Pop-up for Veteran’s Day. Peace and Quiet, a temporary pavilion built in New York City’s Times Square by Matter Architecture Practice, was created as a “dialogue station” where veterans and civilians can openly engage each other in conversation in commemoration of Veteran’s Day.

Matter’s principals, Sandra Wheeler and Alfred Zollinger, proposed the pavilion as part of the Times Square Alliance’s Public Art Program’s call for proposals. The project was selected from 400 entries and funded through Kickstarter. The pavilion was set up on Veteran’s Day to Nov. 16.

Via Architect’s Newspaper Blog

Modernists at play. Paul Makovsky talks to children of mid-century architects and designers on what it was like growing up in a world surrounded by design.

“My mom was an artist and a children’s book illustrator, and my dad, who was an artist, designer, and theoretician, got a job teaching visual design in the architecture department at MIT. They designed a playroom in the house for me that had all these different kinds of “manipulatives,” as they would be called today. For example, there was a clock with cork balls on it, and you could remove the balls and count them, so subliminally it taught you about time and counting, but it was also a beautiful object.” – Daughter Julie Kepes of designers György and Juliet Kepes

Via Metropolis Magazine POV

Diversity quilt.  Stephanie Spann, a structural engineer at HOK, blogs about Diversity Week in St. Louis, with a special focus on the diversity quilt being made in the office.

The quilt represents the “joining of small pieces of fabric as a whole allowing us to see how each individual square is integral to the completed quilt”.  The project started in July, when the drive for squares began and another group donated old fabric samples.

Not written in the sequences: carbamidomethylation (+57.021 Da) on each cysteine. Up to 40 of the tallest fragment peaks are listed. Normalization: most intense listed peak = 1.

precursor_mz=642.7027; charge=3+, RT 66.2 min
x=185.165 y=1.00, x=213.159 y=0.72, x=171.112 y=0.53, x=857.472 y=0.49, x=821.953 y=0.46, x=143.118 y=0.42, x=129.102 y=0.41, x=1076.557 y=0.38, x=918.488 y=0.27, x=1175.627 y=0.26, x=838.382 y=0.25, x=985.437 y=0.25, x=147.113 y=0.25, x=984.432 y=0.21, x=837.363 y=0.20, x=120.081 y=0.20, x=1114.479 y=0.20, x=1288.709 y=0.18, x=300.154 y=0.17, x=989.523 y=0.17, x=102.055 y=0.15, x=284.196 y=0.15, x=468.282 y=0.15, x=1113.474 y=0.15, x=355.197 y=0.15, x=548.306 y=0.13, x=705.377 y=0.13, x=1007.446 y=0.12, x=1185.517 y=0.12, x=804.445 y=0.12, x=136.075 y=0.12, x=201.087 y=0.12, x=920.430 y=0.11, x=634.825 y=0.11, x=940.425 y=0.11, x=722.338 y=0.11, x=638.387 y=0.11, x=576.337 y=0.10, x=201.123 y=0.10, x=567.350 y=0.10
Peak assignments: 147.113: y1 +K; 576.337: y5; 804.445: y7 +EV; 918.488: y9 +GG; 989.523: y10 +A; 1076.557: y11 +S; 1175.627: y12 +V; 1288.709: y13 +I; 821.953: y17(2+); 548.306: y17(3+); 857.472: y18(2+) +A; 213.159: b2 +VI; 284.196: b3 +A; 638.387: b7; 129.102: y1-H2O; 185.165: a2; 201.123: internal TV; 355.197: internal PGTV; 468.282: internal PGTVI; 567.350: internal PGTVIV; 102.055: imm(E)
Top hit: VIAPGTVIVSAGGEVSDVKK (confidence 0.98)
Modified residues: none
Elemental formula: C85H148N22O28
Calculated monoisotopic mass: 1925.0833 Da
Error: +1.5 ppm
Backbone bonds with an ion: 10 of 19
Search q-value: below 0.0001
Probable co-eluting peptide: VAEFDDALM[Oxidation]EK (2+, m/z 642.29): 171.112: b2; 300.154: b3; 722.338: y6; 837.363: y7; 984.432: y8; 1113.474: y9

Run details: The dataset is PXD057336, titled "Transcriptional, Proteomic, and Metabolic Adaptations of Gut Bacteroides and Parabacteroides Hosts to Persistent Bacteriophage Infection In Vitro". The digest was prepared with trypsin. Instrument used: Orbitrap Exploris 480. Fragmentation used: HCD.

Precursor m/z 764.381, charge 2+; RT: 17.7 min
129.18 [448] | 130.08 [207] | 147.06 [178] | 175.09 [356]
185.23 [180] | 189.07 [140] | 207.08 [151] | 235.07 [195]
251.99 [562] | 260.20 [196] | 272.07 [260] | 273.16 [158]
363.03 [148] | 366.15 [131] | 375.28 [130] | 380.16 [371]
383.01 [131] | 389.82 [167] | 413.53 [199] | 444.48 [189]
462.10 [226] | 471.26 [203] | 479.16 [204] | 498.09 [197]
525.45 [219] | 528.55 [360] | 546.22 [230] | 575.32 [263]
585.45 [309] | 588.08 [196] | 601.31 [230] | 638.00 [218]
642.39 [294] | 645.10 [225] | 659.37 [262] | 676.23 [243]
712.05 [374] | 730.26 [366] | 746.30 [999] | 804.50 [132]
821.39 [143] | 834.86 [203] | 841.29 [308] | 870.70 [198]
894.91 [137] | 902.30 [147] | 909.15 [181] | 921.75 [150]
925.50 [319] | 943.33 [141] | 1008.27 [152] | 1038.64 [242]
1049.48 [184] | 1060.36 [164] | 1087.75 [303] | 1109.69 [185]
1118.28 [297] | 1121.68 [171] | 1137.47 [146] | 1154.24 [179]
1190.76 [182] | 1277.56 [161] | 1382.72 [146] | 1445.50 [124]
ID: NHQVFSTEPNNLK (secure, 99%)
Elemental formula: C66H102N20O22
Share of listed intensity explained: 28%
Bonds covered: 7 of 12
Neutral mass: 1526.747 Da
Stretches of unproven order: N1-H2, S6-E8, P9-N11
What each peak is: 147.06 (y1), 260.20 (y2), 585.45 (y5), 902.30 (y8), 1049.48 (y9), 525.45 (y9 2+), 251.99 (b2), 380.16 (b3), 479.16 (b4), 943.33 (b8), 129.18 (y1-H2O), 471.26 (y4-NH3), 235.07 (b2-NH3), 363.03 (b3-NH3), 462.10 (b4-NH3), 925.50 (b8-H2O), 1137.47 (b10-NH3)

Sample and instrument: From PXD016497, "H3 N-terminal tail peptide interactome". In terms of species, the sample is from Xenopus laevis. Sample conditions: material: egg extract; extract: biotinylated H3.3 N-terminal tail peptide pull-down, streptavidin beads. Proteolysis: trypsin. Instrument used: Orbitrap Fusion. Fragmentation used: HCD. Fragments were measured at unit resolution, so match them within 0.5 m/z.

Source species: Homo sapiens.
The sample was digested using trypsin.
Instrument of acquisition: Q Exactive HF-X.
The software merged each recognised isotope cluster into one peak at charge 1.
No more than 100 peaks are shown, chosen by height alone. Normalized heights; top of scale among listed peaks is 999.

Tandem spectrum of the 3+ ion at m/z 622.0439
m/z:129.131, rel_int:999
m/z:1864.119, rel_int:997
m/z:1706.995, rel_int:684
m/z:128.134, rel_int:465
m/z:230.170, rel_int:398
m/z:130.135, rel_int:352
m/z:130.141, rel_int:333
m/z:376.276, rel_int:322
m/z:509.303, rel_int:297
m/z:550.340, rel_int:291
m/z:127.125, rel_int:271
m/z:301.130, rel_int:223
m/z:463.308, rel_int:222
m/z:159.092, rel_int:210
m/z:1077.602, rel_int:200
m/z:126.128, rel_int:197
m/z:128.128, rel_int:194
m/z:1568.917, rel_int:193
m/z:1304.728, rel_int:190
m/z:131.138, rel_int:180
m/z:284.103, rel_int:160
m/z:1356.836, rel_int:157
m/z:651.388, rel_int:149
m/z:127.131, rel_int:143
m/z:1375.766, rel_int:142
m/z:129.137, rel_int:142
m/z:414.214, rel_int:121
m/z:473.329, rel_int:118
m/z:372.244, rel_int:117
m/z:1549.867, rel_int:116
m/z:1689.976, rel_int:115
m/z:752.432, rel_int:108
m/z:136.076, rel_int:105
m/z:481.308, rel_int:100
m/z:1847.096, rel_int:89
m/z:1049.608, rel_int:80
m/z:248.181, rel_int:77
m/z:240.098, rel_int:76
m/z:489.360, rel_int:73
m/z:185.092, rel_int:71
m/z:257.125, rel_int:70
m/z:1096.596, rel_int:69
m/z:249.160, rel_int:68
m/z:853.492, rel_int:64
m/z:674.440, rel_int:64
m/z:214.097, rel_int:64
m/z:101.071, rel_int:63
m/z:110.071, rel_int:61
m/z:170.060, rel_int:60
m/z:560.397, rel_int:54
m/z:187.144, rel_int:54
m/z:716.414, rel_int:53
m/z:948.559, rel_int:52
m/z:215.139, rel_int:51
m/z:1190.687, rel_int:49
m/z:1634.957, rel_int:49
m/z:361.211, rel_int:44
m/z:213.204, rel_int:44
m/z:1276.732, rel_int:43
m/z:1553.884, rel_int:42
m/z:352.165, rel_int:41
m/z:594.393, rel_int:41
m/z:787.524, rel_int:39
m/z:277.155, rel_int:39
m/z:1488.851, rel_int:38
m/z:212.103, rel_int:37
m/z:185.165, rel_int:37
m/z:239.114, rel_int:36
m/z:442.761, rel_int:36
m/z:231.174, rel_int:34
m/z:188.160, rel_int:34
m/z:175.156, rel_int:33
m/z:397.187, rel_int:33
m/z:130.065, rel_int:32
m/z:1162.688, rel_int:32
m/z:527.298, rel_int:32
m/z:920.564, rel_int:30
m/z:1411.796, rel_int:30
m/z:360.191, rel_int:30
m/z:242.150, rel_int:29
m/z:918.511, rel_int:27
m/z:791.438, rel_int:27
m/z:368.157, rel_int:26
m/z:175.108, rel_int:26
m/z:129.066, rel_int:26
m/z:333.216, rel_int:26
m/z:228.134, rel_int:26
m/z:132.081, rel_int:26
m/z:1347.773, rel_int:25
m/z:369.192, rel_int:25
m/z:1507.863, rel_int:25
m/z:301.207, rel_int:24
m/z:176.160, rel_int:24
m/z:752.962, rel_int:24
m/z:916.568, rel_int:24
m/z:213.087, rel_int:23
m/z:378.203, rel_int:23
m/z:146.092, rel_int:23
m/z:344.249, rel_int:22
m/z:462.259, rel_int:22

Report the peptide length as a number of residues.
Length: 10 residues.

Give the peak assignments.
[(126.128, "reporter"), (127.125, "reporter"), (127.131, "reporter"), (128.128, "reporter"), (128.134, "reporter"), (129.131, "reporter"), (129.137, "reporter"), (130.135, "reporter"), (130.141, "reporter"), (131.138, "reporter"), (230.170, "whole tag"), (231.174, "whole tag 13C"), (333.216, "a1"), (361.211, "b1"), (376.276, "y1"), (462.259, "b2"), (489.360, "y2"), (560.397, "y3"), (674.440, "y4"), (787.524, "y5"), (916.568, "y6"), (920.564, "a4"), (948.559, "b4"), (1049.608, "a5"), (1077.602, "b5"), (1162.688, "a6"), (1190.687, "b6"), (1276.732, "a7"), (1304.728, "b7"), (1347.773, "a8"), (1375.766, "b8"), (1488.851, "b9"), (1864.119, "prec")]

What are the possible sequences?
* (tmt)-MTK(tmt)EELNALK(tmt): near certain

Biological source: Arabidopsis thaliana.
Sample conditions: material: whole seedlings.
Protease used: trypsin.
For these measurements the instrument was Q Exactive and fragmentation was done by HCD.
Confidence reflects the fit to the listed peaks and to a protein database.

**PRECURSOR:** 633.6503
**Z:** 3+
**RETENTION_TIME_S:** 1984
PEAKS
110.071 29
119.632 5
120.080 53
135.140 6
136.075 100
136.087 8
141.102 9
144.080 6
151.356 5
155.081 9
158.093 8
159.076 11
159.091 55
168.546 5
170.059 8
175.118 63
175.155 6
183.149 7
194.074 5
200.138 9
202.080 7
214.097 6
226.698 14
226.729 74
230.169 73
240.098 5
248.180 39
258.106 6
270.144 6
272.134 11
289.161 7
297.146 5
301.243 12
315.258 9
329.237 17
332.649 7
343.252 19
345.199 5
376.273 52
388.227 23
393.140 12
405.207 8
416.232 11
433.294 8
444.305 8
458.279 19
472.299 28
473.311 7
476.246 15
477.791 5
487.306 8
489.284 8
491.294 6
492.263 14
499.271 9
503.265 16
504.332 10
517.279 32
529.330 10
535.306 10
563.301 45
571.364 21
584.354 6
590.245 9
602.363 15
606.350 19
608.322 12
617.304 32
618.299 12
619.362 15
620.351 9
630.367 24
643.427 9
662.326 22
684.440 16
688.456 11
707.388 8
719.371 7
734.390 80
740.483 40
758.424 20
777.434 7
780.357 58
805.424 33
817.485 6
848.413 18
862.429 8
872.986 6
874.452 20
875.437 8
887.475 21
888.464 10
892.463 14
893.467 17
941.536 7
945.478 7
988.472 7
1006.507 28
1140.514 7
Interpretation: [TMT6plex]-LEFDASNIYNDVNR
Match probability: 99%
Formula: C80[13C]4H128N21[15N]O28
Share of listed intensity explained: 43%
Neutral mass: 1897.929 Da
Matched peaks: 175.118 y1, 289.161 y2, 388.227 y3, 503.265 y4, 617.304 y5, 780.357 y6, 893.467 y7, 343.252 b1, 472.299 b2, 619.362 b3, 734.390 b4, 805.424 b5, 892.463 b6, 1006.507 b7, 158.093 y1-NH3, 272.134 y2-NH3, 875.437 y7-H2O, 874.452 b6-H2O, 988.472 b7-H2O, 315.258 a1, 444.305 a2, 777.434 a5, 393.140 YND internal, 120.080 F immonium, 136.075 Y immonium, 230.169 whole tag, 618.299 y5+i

Via HOK Life

Places that make one happy. Hazel Borys, principal and managing director of PlaceMakers, reflects on the Urban Happiness series that examines how happiness and health are generated or depleted by the way neighborhoods, towns, cities, and rural landscapes are developed.

Borys talks about how places that generate the highest levels of mental and social well-being are the outcomes of creative placemaking, such as local farming, artisanal food production, field-to-fork dining, and local art making.

Urban Happiness Series

Via PlaceMakers

 

 

 

Mo Willems’ depiction of Trixie going “boneless”

I have two kids, ages almost 6 and 3, and while they love reading books, I enjoy reading their books as much if not more than they do.  I love the nostalgia and silliness of Dr. Seuss and Roald Dahl and the clever stories and terms that Mo Willems churns. The way my kids respond to books has shown me the power within their pages. One book can spark a new interest that lasts days, months – even years. One book can lead to the insistence that we read tens more on the same topic.

So naturally, I try to select books on topics that are also interesting to me (after all, I’m equally invested in reading these). This prompted an unofficial research project on children’s books about the built environment. With the exception of the immense stock of books about construction, trucks, trains and planes, there are relatively few stories about the professions and interests of the designers and planners or about the shape and functions of cities, buildings, communities, neighborhoods and parks themselves. Read More